Before You Apply

To receive the greatest benefit from your time in graduate school, it is essential that you research the graduate program and faculty to whom you may eventually apply.

Do your homework

The process should begin with a critical examination of your motives, interests, and goals in attending graduate school. Productive graduate students are motivated by a keen sense of curiosity and sincere desire to learn. An outstanding MSc applicant will typically have a good idea of the research s/he wishes to pursue and can expect significant guidance from their thesis advisor in final topic selection. In contrast, a PhD applicant is expected to have focused research interests.

Identify Potential Advisors

Please refer to the list of faculty in each program to decide which faculty have research interests aligned with yours. You should take the time to find and read some recent papers by potential advisors and/or their graduate students.  You can also read about recently published research findings on our Research Highlights page.  Some faculty are actively recruiting students for funded projects – many of these opportunities are posted on the department websites.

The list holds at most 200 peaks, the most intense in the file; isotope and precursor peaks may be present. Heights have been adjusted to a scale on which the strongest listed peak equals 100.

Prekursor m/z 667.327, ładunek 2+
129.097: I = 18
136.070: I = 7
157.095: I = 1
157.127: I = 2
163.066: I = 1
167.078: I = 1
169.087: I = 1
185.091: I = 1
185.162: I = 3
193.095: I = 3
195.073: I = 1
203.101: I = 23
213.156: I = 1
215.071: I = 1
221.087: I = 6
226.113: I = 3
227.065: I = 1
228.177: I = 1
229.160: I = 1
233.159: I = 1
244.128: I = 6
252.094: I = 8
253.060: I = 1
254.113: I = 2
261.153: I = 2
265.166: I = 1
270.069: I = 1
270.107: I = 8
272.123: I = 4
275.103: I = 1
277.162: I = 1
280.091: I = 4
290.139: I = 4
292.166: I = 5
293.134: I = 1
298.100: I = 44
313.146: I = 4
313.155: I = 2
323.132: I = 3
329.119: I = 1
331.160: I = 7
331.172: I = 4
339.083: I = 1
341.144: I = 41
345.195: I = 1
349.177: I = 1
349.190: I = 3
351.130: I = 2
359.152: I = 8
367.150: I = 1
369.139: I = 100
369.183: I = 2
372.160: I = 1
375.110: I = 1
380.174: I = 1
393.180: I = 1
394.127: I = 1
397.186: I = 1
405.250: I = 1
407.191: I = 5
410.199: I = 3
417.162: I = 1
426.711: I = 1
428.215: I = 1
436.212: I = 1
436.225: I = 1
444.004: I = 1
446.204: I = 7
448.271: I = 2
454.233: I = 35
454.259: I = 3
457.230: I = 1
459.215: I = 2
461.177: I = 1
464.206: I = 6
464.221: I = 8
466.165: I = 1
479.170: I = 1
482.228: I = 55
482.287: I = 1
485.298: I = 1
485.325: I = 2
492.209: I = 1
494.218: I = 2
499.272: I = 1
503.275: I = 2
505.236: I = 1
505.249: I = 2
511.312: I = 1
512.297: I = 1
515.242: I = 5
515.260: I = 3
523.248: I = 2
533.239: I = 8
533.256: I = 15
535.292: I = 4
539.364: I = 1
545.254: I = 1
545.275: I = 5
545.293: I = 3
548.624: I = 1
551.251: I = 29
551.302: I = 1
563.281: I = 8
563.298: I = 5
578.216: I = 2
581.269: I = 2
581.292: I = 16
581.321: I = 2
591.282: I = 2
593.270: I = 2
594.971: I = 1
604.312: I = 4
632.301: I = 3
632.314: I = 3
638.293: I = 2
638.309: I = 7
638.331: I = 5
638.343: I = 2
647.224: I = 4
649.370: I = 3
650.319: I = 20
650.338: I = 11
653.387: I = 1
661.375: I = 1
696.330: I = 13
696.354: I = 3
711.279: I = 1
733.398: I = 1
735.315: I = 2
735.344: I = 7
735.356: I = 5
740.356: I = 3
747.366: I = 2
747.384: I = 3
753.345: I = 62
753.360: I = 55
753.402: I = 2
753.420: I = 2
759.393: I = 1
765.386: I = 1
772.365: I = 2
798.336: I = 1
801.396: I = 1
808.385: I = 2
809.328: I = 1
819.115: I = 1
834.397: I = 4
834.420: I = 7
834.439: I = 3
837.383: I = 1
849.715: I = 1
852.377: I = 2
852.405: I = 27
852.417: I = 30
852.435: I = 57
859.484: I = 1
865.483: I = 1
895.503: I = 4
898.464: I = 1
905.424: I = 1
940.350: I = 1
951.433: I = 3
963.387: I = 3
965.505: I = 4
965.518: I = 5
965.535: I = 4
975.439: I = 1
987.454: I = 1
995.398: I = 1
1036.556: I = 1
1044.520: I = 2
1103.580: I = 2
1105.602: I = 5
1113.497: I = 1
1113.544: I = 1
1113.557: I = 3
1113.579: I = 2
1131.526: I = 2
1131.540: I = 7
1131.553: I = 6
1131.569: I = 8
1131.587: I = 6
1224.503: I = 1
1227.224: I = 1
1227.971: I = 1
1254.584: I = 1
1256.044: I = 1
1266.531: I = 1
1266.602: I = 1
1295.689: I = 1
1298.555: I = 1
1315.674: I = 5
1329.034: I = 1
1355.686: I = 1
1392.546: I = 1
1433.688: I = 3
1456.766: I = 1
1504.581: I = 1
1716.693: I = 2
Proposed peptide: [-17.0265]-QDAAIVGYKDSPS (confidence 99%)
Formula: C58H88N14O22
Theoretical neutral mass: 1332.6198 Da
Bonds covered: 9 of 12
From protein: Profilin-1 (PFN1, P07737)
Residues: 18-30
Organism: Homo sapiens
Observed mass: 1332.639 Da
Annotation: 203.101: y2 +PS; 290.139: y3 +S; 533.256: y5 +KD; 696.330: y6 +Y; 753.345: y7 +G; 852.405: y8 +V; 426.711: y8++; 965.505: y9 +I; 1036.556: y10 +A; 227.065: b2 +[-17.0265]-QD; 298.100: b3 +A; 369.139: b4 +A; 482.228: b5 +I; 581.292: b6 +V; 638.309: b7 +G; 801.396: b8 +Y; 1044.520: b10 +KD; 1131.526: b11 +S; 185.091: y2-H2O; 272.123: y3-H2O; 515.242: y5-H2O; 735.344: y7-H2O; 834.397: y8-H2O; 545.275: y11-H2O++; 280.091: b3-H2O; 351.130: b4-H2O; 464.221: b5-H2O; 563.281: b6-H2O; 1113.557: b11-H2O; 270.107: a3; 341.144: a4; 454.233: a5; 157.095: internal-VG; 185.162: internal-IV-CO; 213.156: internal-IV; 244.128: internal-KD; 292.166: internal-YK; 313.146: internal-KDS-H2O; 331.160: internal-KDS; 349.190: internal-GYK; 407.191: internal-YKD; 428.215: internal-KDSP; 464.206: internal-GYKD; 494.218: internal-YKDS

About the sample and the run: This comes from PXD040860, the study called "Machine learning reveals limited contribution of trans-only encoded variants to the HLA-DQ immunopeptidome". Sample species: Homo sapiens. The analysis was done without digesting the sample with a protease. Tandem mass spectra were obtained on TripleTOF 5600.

Write to Potential Advisors

At this point you can make an impression by indicating that you know something about potentials advisors, and indicate why their work interests you. All faculty have email addresses or you may also contact them by telephone. Potential advisors will want to know about your grades and whether or not you have applied for, or hold, a scholarship.

Interview Potential Advisors

After reviewing replies and narrowing the field, you should arrange to meet with faculty to discuss prospects for pursuing graduate work. At this time, you can ask about the potential advisor’s philosophies about graduate education, the availability of research funding and graduate stipends. Potential advisors will get to know you in return and can ask their own questions about your experience and interests. You should also arrange to speak with the potential advisors' current (or former) graduate students and ask them their views about the advisor, the program, and the university. This step will be critical to your ability to have a rewarding and happy career as a graduate student. Obviously, there will be some circumstances where applicants from long distances will be unable to visit and, in these cases, active correspondence and Skype conversations are highly recommended.